SARS-CoV-2 3CL and PLpro: Key Protease Targets for COVID-19

Coronaviruses provide two attractive targets for small-molecule therapeutic intervention: the Papain-Like Protease (PLPro) and the 3C-like protease (3CL or “Main”).  Both enzymes are non-structural, cysteine proteases that are essential to the viral life cycle.  Because mammals lack proteases with similar substrate preferences it’s possible that protease inhibitors developed against these viral proteins will have low toxicity.  

PLpro: The Papain-Like Protease

Coronavirus PLPro has a dual function: it’s required for maturation of the viral polypeptide precursor and it antagonizes innate cellular antiviral responses. The latter function stems from the enzyme’s ability to deubiquitinate and de-ISG15ylate proteins in antiviral signaling pathways. A recent report indicated that the PLPro enzyme from SARS-CoV-2 is less immunosuppressive than the PLPro from the SARS virus that caused an outbreak in 2003, which may explain why the original SARS had a higher mortality rate than CoV-2.

Because of our interest in ubiquitin, ubiquitin-like modifiers (including ISG15) and related assays, we compared the in vitro activities of our recombinant PLPro enzymes using ubiquitin-AMC and ISG15-AMC fluorescent substrates. Our basic kinetic assays consisted of 50 nM PLPro enzyme (SARS, MERS or SARS-CoV-2) and 1 µM Ubiquitin-AMC or ISG15-AMC substrate. Reactions were carried out at 25°C and fluorescence increase was monitored for 20 minutes.

Reaction traces for PLPro enzymes with ISG15-AMC substrate (grey) and Ubiquitin-AMC (blue)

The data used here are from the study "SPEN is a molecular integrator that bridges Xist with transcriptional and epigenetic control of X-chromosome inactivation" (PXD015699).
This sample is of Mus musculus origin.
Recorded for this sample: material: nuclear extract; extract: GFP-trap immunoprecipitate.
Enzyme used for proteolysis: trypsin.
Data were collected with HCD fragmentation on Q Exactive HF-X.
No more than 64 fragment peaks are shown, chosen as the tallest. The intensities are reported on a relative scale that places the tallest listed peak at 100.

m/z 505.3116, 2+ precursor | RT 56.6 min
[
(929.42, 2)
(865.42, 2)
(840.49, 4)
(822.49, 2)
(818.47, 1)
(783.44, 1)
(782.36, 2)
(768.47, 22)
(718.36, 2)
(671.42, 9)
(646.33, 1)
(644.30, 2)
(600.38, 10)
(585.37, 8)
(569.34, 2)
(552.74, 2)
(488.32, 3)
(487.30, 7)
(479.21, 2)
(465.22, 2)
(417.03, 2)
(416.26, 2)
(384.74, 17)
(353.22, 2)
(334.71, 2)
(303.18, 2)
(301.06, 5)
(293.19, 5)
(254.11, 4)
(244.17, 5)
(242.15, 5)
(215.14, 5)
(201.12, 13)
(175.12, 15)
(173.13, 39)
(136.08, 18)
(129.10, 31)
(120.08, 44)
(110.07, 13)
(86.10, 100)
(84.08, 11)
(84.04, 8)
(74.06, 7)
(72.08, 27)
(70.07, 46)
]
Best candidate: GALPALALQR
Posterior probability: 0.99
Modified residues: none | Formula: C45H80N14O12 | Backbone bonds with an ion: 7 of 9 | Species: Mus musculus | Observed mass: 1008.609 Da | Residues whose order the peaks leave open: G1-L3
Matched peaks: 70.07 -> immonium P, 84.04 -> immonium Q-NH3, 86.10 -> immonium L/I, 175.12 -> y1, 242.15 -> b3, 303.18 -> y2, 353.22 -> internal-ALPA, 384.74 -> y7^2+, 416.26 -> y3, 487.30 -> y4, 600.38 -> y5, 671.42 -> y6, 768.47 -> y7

Figure 1. Reaction traces for PLPro enzymes with ISG15-AMC substrate (grey) and Ubiquitin-AMC (blue). Enzyme free controls are shown for both ISG15-AMC and Ubiquitin-AMC (yellow and orange, respectively). As seen in Figure 1, the PLPro enzymes have a large preference for the ISG15-AMC substrate vs the Ubiquitin-AMC substrate in the assay conditions used, though both substrates would be useful in high-throughput screening applications.

3CL: The 3C-like or ‘Main Protease’

The coronaviral 3CL protease is required for viral maturation, cleaving the translated polyprotein in approximately 11 sites. The druggability of 3CL has already been demonstrated in the context of the domestic cat. Feline Infectious Peritonitis is a lethal infection, causing the death of approximately 700,000 cats a year. The cause of the disease is a coronavirus (FIPV). Recent clinical trials with GC376, a potent inhibitor of the 3CL protease, demonstrate its great efficacy against FIPV, high tolerability and favorable safety profile.

To facilitate development of 3CL protease inhibitors, we generated untagged recombinant enzymes from SARS and SARS-CoV-2 and developed a new fluorescent 3CL substrate. The substrate (Figure 2) uses a quenched rhodamine dye that fluoresces when 3CL proteases cleave the peptide at the glutamine residue. Our reaction setup used 20 nM recombinant 3CL proteases and 10 µM substrate in a kinetic assay. These conditions provided excellent linearity as seen in Figure 3. Finally, we used the assay to measure the inhibition of 3CL proteases with GC376. Both SARS and CoV-2 3CL proteases were fully inhibited by the compound, with IC50’s in the 20-40 nM range (Figure 4).

Rhodamine 110-based 3CL Protease Substrate

Figure 2. Rhodamine 110-based 3CL Protease Substrate

Reaction traces for coronavirus 3CL enzymes using our peptide substrate.

Figure 3. Reaction traces for coronavirus 3CL enzymes using our peptide substrate. 20 nM CoV-2 3CL (orange) and 20 nM SARS 3CL (blue) efficiently hydrolyze the peptide which is otherwise stable and has low background fluorescence in the absence of enzyme (grey).

Dose response curves demonstrating GC376 inhibition of SARS 3CL

Figure 4. Dose response curves demonstrating GC376 inhibition of SARS 3CL (left panel) and CoV-2 3CL (right panel). Reactions were run in triplicate. IC50’s were determined by plotting compound concentration vs inhibition and fitting data with a 4-parameter logistical fit (Model 205, XLfit). IC50 values were 34 nM and 23 nM for SARS and CoV-2 enzymes, respectively.

In Summary: PLpro and 3CL Proteases

In summary, we believe the coronaviral PLPro and 3CL proteases are excellent targets for antiviral intervention. We’ve created the tools to develop and study compound efficacy in vitro, and existing data from clinical trials in cats demonstrate great promise for this approach.

Featured Protease Reagents for Coronavirus Research